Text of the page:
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RegEx Support for Search -rx, --regex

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Session Token Support Related Parameters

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Token URL -turl, --tokenurl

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Token Extract RegEx -tex, --tokenr egex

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Disable Token Session Share -dtss, --disabletokensessionshare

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-tsr, --tokensamerequest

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BSQLHacker Related Parameters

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Silent (ALPHA) -s --silent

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Output (ALPHA) -o --output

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Matrix Sucks (ALPHA) -msux, --matrixsucks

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Help (ALPHA) -h, --help, -?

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Examples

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Known Issues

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BSQL Hacker BSQL (Blind SQL) Hacker is an automated SQL Injection Framework / Tool designed to exploit blind SQL injection vulnerabilities virtually in any database.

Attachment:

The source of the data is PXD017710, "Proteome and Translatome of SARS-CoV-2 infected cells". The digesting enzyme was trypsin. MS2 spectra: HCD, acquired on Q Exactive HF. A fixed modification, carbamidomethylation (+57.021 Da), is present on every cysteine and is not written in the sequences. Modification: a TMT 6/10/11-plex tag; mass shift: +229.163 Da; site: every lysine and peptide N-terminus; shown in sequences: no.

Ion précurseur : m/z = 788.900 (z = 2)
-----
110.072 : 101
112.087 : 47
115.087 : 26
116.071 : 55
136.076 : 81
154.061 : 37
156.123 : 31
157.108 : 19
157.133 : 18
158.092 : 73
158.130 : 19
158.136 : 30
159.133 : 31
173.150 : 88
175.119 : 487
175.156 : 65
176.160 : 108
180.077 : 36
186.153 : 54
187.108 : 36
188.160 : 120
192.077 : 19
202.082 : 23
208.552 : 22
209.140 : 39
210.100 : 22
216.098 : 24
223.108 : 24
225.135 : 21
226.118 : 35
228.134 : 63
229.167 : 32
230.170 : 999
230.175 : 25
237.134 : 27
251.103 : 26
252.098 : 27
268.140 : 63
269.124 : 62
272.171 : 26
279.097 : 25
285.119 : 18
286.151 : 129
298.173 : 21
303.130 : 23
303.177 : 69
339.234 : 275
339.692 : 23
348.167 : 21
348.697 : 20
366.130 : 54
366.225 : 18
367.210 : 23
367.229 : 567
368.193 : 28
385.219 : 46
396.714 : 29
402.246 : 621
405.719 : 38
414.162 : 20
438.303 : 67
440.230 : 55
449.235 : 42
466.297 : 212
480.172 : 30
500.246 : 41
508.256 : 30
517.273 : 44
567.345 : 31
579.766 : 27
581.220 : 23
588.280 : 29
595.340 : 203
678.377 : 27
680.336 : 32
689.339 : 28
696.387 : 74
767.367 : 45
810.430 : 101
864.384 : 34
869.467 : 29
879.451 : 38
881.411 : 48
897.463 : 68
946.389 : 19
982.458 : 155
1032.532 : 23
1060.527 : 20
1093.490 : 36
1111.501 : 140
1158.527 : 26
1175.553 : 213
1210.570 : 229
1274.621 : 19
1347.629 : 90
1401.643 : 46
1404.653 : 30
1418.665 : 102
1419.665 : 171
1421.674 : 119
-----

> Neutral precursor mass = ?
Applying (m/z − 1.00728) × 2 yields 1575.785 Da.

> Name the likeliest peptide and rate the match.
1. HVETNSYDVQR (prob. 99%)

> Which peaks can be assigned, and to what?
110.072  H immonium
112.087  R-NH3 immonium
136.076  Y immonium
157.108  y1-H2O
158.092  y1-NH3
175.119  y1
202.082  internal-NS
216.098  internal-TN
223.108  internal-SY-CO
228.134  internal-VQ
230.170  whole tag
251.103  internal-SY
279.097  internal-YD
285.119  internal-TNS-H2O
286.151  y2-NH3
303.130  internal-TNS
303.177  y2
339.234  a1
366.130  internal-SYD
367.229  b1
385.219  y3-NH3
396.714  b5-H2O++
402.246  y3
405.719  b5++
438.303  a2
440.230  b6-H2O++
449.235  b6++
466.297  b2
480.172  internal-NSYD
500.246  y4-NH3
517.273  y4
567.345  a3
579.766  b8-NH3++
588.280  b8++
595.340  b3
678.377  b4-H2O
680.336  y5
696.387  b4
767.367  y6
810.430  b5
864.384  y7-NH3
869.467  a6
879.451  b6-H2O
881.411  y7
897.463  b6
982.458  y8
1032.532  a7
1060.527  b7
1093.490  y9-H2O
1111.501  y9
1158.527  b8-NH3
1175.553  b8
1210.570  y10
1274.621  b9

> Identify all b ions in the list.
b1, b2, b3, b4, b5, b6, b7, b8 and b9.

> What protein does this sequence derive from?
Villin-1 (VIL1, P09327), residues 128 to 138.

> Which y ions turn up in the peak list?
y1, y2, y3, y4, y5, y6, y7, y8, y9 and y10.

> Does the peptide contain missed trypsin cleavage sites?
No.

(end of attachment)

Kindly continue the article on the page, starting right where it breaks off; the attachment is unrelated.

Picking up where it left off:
BSQL Hacker aims for experienced users as well as beginners who want to automate Blind SQL Injections.

If you don’t want read lots of stuff stick with Quick Start guide and Videos .

Quick Start If you already good with SQL Injections and just looking for a new tool to automate your attacks, you may just dive into “Attack Files” and understand the whole automation system, if you are not, you can try “Attack File” templates and SQL Injection Wizards.

BSQL Hacker for Anyone If you just want to exploit it by pressing “play” button keep reading, if not try BSQL Hacker for Advanced Users to understand how you can write your very own injections.